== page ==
After more than four years of successful operation, the Dakota Access Pipeline (DAPL) is again in limbo as a U.S. district court decides whether the line will be allowed to operate while an additional environmental study is completed. A lot hangs in the balance—for our country’s energy security, economy and, most critically, the integrity of our regulatory system.
The pipeline resurfaced in headlines last summer after U.S. District Judge James Boasberg vacated the pipeline’s easement for a water crossing at Lake Oahe. Boasberg reasoned that the U.S. Army Corps of Engineers should have conducted a more in-depth environmental review, known as an environmental impact statement (EIS), for the site and ordered the pipeline to be shut down and emptied until the study was completed.
The Corps appealed the decision, and an appellate court reversed the shutdown order, citing a lack of “necessary findings.” The appellate court stopped short, however, of upholding the federal easement, putting the fate of the pipeline back in the lower court’s jurisdiction.
Corps Says Pipeline Can Operate During Environmental Review
The U.S. Army Corps of Engineers has declined to independently halt the pipeline while the latest environmental review is completed. The analysis, now underway, is expected to take until early next year to complete. Which means Boasberg will decide whether the pipeline will be allowed to continue to run in the interim. His ruling is expected as early as this week.
The issue reveals the fine line between judicial oversight and regulation from the bench. Our nation’s experts, the engineers at the Corps, have made it clear that DAPL should be allowed to continue operations. But will Boasberg step over the Corps’ regulatory authority to decide whether the pipeline can safely operate until the study is completed?
By precedent and statute, the Corps—an extension of the Executive Branch— has the authority to decide whether the pipeline should continue to operate. There are many examples, from immigration to traffic laws, in which such discretion is held at this level. In fact, a lawsuit filed by North Dakota contends that the Corps did not go far enough to assert its authority. Maybe so. But what’s certain is that the Corps’ support for keeping the pipeline running is not arbitrary.
The Corps is an organization of career, non-partisan professionals. These men and women are tasked with assessing the impact of major infrastructure projects and ensuring the safety of our communities and the environment. Their decisions are based on science and evidence, not political influence.
That the Corps ruled against shutting down the pipeline reiterates its safety, which is further proven by nearly four years of operations without a single major incident. The omitted study was a process oversight, not a safety hazard, for a 1,000-foot section representing less than 0.002% of the total pipeline.
The Justice Department May 3 reaffirmed the Corps’ decision. In a brief to Boasberg, the agency noted: “It is possible that … the Corps would find new information, but to date the Corps is not aware of information that would cause it to evaluate the injunction factors differently than in its previous filing.” In other words, there is no reason to believe the pipeline cannot operate safely while the new study is conducted.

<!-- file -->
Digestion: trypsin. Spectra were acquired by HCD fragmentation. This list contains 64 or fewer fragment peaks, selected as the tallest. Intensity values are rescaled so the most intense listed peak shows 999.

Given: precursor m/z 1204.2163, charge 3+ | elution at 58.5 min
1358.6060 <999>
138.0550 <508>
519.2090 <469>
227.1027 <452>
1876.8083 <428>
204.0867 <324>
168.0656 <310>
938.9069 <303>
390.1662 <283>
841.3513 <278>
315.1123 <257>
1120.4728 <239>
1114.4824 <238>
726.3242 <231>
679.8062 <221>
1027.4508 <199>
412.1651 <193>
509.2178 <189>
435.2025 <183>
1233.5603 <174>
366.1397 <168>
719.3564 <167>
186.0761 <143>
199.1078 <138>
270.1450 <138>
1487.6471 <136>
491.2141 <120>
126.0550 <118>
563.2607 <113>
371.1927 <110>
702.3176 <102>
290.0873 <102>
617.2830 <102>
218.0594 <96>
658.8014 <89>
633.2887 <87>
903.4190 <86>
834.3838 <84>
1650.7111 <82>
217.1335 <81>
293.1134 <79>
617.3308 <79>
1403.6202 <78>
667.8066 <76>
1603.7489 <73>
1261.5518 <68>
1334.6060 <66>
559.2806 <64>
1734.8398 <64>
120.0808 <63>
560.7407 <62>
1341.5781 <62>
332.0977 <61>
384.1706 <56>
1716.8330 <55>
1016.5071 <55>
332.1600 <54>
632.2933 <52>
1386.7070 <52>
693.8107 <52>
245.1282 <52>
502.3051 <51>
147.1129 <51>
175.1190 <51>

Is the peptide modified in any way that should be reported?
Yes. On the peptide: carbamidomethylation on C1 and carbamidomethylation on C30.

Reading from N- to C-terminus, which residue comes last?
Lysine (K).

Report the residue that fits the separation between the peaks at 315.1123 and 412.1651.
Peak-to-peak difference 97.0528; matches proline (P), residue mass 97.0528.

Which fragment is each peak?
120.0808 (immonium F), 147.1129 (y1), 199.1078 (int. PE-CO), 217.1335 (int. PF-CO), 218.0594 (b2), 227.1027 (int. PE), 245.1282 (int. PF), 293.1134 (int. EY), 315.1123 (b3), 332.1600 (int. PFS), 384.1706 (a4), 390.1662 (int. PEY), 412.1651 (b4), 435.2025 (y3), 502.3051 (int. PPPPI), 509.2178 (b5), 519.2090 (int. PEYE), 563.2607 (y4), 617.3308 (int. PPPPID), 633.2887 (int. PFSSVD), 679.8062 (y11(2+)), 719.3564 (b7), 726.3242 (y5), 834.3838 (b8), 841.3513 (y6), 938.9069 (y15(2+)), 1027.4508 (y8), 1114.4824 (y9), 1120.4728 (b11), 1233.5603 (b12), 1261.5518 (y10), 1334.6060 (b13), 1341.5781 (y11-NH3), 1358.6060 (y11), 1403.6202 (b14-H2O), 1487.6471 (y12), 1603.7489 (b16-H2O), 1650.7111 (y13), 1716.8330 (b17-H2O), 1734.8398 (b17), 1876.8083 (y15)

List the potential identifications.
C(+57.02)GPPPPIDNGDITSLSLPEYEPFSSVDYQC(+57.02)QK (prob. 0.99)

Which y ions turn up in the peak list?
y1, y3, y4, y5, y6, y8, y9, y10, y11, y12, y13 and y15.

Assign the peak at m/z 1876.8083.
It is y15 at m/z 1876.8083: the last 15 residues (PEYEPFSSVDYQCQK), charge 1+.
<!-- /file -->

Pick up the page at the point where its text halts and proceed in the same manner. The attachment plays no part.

Unfortunately, there is a great deal of political pressure to shut the pipeline. The pipeline has become a lightning rod for activists intent on keeping fossil fuels in the ground, with opponents too often seeking to leverage the judicial system to achieve their goal.
But that’s not what this issue is about. It is a matter of ensuring the integrity of our regulatory system. When a developer follows all the rules, receives the necessary permits, and has proven their ability to operate safely, they should be allowed to continue doing so.
Consequences of Decision
A lot hangs in the balance. DAPL moves over a million barrels of crude oil per day. Those shipments would have to be moved by rail or truck if the pipeline were shut down, which have much less reliable safety records and produce significantly higher emissions. The resulting backlog would cost producers up to $5.4 billion this year, up to $1.4 billion in lost tax revenue for local and state governments, and eliminate as many as 24,000 jobs.
This decision has broad impacts. Mark Fox, tribal chairman of the Mandan, Hidatsa and Arikara Nation, cautioned the court that if DAPL is shutdown, “much of our Reservation’s production will be difficult to move to market and future production will be sharply curtailed.”
The tribe relies on the pipeline to move about 60% of its oil production to markets. Further, more than 80% of the MHA Nation’s budget is made up of oil and gas royalties and tax revenues. The MHA Nation estimates a shutdown would incur losses of over $160 million a year.
The U.S. regulatory process is rigorous. It is entrusted to professionals who put their task of protecting our communities ahead of ideology. It benefits from checks and balances offered by the courts. But it is jeopardized when jurisprudence crosses the line and prematurely usurps regulatory oversight. For that reason, it’s critical that Boasberg stand by the Corps’ decision to keep DAPL running.
This column does not necessarily reflect the opinion of The Bureau of National Affairs, Inc. or its owners.
Tom Magness is a strategic adviser to the Grow America’s Infrastructure Now (GAIN). He formerly served as a commander in the U.S. Army Corps of Engineers.